Inland Manufacturing was a division of General Motors that was originally started to produce wood-wrapped steering wheels for various GM vehicles.
When World War 2 started, GM converted the factory at Inland to produce M-1 carbines for the American Military, eventually churning out over two million examples.
After the war, Inland Manufacturing returned to producing GM civilian products, but by 1989 had merged with other GM companies and became part of the Delphi Automotive Systems and leaving GM entirely in 1999.
A few years later, a small company in Ohio purchased the name and started producing World War II-era firearms like the 1911 and the M1 carbine.
The latest product addition to their lineup is a reproduction of the T-3 carbine, the T-30.
The original T-3 carbines were issued at the end of World War 2, and while some included a scope like the reproduction Hi-Lux included with the new Inland, they’re most well-known for being issued with a massive infrared night scope and equally enormous battery backpack.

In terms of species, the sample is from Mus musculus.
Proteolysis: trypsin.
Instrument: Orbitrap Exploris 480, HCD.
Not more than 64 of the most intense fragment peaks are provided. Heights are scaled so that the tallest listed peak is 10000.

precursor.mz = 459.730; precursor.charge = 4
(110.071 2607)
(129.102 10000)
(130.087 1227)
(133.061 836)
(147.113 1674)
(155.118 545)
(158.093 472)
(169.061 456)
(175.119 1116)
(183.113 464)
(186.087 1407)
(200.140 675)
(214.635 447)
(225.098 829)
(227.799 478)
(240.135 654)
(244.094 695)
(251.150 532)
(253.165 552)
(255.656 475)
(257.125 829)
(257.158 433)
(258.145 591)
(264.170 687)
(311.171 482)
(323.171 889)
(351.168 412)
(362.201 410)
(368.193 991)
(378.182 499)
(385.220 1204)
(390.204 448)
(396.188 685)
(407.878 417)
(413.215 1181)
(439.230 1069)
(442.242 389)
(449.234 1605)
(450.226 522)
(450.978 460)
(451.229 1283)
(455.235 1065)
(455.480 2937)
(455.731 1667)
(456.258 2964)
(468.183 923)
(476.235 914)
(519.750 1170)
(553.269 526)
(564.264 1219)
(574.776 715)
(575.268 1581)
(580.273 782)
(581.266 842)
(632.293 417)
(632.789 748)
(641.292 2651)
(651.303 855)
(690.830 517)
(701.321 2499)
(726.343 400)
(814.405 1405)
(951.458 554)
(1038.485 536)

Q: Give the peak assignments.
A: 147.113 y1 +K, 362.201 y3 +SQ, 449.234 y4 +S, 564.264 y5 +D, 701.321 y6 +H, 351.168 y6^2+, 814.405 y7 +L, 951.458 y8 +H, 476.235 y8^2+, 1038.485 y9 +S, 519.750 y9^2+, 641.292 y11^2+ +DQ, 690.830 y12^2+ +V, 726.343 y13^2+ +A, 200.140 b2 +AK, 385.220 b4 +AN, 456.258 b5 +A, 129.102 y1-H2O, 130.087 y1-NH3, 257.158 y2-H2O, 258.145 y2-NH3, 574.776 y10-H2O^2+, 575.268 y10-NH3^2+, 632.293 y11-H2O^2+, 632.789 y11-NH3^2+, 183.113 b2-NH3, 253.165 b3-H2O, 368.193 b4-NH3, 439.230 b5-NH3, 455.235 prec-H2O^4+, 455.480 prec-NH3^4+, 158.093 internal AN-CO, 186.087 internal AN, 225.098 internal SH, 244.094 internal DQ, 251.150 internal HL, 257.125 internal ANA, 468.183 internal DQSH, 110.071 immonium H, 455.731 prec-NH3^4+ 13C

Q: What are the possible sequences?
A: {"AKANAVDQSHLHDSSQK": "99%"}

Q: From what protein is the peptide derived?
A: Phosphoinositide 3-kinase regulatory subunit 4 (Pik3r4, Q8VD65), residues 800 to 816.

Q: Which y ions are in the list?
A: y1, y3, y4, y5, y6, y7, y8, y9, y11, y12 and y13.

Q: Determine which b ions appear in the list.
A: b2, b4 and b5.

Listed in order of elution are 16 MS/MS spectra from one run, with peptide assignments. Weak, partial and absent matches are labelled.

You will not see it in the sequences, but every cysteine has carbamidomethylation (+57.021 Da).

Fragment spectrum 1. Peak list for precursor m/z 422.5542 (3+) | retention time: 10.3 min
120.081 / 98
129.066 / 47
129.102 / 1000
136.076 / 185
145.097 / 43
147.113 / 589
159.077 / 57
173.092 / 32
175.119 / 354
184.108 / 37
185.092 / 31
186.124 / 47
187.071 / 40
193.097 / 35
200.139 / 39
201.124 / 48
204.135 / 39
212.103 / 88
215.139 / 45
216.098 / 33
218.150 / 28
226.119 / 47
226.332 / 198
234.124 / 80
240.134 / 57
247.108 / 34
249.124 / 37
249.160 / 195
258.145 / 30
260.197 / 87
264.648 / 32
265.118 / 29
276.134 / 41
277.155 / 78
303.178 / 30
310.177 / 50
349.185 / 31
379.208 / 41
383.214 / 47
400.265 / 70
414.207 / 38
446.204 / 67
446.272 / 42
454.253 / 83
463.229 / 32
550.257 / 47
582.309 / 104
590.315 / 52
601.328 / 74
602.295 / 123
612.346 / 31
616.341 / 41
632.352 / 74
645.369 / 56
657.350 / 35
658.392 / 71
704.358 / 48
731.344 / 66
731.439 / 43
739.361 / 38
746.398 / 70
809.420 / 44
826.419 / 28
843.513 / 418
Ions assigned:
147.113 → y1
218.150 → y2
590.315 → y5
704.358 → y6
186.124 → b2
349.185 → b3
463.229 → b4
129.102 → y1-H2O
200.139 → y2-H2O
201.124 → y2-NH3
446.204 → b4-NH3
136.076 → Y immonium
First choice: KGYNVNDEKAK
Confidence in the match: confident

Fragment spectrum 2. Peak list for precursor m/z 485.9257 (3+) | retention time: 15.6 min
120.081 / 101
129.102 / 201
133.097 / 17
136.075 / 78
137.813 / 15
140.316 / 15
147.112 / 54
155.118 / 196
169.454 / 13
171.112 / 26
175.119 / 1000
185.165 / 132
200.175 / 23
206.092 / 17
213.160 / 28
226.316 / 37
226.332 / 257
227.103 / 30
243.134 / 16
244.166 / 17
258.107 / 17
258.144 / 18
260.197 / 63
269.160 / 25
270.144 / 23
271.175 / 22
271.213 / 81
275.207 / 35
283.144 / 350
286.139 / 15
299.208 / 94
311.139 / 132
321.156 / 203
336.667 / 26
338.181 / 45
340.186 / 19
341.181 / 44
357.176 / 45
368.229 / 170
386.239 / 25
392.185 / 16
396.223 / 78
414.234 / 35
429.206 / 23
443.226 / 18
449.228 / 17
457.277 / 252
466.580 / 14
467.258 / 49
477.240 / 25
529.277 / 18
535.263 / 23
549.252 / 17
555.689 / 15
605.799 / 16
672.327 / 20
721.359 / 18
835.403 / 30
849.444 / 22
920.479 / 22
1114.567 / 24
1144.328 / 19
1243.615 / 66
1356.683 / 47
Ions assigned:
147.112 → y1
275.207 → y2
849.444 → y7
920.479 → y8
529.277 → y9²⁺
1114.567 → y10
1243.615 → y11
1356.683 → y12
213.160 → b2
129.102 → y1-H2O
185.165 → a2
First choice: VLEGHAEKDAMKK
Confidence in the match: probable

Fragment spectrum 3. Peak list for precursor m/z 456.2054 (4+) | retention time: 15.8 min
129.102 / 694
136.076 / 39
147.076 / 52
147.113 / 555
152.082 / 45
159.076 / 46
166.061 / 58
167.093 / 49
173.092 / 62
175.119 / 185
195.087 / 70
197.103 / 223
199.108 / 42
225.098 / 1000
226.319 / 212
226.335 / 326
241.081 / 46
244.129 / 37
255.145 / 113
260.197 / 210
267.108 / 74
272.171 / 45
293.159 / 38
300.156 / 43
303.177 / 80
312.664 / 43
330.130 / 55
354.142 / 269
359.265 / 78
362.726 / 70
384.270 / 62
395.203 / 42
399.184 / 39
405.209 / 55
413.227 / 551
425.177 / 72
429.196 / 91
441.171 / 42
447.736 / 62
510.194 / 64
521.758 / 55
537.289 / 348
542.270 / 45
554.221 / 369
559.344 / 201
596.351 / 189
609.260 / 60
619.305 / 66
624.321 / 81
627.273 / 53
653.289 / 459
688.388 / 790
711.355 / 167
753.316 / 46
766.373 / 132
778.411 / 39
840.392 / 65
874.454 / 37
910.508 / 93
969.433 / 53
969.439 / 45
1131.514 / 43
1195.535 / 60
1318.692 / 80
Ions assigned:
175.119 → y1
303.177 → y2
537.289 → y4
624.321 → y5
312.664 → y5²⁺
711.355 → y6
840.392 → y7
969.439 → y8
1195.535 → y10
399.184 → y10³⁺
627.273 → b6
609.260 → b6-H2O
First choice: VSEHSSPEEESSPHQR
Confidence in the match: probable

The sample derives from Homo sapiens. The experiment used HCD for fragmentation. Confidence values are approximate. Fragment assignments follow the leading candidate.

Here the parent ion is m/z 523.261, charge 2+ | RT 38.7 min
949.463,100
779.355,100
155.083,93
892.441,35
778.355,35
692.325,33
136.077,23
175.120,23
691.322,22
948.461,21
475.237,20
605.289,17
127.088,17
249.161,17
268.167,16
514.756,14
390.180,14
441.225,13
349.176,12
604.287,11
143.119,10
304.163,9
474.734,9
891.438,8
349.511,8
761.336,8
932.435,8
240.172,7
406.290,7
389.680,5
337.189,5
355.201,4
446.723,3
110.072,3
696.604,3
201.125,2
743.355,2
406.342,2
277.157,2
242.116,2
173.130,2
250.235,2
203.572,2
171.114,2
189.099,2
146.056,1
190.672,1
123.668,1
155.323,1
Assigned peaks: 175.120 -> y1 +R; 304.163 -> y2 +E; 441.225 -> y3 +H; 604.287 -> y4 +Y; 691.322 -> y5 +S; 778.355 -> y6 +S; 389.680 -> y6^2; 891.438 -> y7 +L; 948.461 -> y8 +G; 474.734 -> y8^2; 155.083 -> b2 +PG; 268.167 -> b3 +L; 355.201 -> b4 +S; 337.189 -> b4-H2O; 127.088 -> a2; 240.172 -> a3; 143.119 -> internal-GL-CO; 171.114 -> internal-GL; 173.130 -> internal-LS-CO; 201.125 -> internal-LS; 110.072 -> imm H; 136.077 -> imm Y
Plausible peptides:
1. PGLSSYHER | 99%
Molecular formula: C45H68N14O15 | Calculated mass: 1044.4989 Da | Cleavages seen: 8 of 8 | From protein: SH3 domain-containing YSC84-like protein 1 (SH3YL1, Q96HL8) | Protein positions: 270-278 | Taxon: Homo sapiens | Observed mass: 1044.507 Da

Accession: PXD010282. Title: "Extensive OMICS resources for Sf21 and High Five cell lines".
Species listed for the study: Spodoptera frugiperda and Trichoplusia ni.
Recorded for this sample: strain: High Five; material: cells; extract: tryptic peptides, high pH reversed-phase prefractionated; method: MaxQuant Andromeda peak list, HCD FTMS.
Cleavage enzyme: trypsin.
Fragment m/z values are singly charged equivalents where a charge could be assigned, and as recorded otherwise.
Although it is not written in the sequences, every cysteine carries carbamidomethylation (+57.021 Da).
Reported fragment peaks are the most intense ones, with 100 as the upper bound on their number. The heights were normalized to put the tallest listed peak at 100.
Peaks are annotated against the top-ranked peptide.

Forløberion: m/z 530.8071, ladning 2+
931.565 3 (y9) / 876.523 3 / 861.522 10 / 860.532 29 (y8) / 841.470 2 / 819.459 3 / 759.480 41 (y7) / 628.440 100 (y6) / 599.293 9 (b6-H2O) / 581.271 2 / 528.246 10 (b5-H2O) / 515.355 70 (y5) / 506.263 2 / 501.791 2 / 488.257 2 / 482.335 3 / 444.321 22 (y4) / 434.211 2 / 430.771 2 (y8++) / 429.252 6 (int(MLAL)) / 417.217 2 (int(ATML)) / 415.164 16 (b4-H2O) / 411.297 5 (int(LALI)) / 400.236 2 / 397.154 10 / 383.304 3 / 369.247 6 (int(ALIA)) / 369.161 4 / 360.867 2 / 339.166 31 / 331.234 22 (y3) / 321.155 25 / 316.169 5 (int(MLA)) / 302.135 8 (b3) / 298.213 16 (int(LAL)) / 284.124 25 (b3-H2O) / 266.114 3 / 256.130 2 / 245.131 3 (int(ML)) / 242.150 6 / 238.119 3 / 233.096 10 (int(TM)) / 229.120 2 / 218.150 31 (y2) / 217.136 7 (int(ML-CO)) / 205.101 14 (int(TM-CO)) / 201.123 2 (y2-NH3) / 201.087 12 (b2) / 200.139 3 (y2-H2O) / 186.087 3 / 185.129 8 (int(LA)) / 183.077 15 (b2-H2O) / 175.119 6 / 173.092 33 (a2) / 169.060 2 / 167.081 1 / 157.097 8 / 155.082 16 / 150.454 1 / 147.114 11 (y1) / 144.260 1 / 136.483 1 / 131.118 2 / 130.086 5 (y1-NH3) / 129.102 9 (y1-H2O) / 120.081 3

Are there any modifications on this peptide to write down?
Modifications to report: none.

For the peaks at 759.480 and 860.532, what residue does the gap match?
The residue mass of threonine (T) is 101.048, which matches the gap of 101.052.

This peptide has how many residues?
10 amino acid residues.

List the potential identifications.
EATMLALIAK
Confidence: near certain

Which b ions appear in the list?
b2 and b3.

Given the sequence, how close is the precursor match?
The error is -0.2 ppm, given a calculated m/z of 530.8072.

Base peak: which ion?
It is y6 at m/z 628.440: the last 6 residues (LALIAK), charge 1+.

According to the press release, the new T-30 was developed in response to buyers wanting an easy way to mount optics on their little Inland carbines. What’s cooler still, is that the new T-30 has a threaded muzzle — perfect for adding a sound suppressor.
This also means tactical shooters can attach a World War 2-style conical flash hider to their modern weapons, very cool. Look for more info on the new carbine next week when Inland Manufacturing unveils all the details at SHOT Show 2017.